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Fishing Gets Fishy: A Rundown Of Global Fishing Practices

Have you ever wondered from where your fish come? We see them on the streets or at the market, and it’s easy enough to find them online, but who gets them? The answer to this: a fisherman.

While it’s great to imagine a fisherman making his dues, it’s harder to stomach your tuna when you find out the harsh truth. As it goes, smaller fishermen are routinely pushed to the bottom of the food chain by bigger corporations.

But, there's more to the fishing industry than corporations ruining human life. Here’s a very comprehensive look into the basics of the fishy fishing industry.

Environmental Impact

Whether you're growing coffee or fishing, there’s a massive environmental impact. Practices such as bottom trawling, the use of longlines, the myth of 'fish-safe cans' and more have ruined the delicate balance in our oceans.

Let’s take bottom trawling as an example. Trawling involves dragging massive fishing nets across the seabed to capture fish, later sold in markets. How does this damage environmental balance, which already hangs by a thread?

Well, the nets are essentially raking the sea bed. They’re upsetting the animals and insects that live there and entirely uprooting the plants that provide food sources to those animals.

Some of these plants, called phytoplankton, float in the sea, absorbing nutrients and producing oxygen. Dolphins and whales fertilise these plants, so when you hunt these animals, you’re also minimising the number of phytoplankton that get fertilised. These tiny plants absorb 4 times the amount of carbon dioxide that the Amazon rainforest does. They also generate up to 85% of the oxygen we breathe!

It’s easy to forget how integral the ocean is to our survival. We don’t just eat the fish; we survive because of the ocean. So, when cove killings, dolphin killings, salmon farming, and longline fishing hurt the ecosystem in our oceans - we are killing the earth at a much faster rate.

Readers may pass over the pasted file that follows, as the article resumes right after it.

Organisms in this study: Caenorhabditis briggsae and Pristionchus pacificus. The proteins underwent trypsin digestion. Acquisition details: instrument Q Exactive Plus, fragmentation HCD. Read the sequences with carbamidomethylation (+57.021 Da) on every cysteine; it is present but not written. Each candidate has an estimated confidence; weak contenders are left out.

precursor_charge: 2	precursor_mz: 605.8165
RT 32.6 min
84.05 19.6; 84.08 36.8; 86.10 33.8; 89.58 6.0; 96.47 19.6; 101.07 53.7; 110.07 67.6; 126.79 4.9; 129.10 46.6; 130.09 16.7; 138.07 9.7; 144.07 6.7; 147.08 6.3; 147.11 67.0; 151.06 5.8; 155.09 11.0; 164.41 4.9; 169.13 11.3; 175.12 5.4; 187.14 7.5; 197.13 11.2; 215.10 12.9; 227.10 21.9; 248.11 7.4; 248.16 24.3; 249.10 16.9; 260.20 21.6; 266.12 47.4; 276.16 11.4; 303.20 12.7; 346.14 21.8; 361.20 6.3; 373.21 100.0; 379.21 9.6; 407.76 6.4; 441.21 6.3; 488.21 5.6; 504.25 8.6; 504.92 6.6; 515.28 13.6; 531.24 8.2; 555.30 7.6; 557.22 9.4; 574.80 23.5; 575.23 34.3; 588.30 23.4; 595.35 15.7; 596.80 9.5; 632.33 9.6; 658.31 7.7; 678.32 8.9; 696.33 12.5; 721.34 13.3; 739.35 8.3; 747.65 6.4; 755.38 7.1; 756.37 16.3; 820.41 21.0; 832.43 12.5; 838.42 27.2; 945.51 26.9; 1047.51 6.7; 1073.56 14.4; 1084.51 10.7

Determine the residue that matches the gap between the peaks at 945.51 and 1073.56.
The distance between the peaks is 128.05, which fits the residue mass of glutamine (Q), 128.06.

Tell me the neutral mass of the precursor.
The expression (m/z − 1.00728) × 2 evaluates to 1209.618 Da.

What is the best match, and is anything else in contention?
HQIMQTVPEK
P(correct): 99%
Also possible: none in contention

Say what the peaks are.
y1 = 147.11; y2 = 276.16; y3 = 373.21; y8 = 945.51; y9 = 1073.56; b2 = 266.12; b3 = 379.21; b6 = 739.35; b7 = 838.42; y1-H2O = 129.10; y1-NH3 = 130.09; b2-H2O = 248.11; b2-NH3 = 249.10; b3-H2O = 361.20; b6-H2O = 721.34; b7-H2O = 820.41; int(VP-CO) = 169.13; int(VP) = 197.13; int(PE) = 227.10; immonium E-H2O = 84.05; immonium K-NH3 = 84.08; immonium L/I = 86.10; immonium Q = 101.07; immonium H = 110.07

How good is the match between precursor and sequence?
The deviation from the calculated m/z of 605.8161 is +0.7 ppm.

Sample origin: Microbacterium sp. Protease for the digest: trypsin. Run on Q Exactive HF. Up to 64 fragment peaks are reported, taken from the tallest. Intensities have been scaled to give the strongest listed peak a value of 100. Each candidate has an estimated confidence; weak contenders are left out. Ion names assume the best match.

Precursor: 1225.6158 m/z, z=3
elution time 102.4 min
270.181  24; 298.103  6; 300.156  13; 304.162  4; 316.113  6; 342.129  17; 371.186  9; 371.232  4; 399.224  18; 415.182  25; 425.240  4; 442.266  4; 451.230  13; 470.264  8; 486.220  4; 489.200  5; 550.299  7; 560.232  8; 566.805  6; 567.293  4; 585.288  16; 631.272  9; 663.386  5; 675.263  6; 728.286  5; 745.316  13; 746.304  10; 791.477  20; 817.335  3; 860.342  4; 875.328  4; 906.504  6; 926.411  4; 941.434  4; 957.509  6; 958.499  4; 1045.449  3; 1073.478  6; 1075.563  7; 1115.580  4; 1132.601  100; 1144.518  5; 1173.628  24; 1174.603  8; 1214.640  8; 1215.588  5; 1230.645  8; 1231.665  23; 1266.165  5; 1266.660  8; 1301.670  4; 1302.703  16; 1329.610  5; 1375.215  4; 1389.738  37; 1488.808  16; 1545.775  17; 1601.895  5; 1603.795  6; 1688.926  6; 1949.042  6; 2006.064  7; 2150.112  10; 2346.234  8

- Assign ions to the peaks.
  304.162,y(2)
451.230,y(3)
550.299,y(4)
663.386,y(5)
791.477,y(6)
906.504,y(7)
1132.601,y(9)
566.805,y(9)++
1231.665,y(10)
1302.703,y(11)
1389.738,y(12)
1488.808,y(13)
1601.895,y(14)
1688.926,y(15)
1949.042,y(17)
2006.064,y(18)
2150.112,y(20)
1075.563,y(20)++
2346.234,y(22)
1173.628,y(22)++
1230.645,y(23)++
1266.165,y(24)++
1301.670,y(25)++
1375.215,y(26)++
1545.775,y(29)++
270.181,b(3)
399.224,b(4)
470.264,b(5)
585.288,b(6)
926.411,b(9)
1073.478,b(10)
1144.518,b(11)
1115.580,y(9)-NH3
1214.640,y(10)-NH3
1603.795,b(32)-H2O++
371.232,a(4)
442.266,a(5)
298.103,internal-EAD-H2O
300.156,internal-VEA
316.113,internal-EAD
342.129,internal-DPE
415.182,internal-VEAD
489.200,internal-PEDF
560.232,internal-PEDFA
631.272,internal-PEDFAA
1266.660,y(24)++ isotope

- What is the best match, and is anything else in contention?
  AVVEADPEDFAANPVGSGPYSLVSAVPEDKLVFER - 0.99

The entire marine ecosystem regulates our climate by absorbing up to 30% of all global emissions. So, when turtles, dolphins, salmon, and tiny plants in the ocean are disturbed - we are essentially making sure our atmosphere can’t be cleaned.

Impact on Morality

So, if the ocean is that important to climate change, why isn’t anybody doing anything to stop the unjust fishing practices?

Well, here is where immorality comes in. There have been several authoritative bodies set up to monitor fishing practices, one of which is the Marine Stewardship Council. It’s supposed to be an independent, non-profitable authority body that advocates and enforces sustainable fishing practices. One of the main founders of this council is Unilever Corporation, a major seafood retailer that profits off of unjust fishing practices.

Another example is OCEANA, the world’s largest marine conversation group. While they have a campaign for responsible fishing, they haven’t described the campaign, its impacts, or practices in detail.

Things take a darker turn when you look into the government officials. Most marine observers, people sent aboard ships to ensure safe, responsible, and sustainable fishing practices are found dead. The case of Keith Davis is just one example.

Africa is still feeling the brunt of its former colonial masters. Europe continues to practically loot Africa through their fishing practices. Overfishing and illegal practices led to a $2 billion loss for the country as reported in 2017.


There’s so much more to the vile world of fishing. With corrupt authorities, unlawful practices, and illegal fishing, there's a cesspool of darkness to wade through.

Written by Varenya Prasad

and Aadit Rajeshkumar

Edited by Arul Pandit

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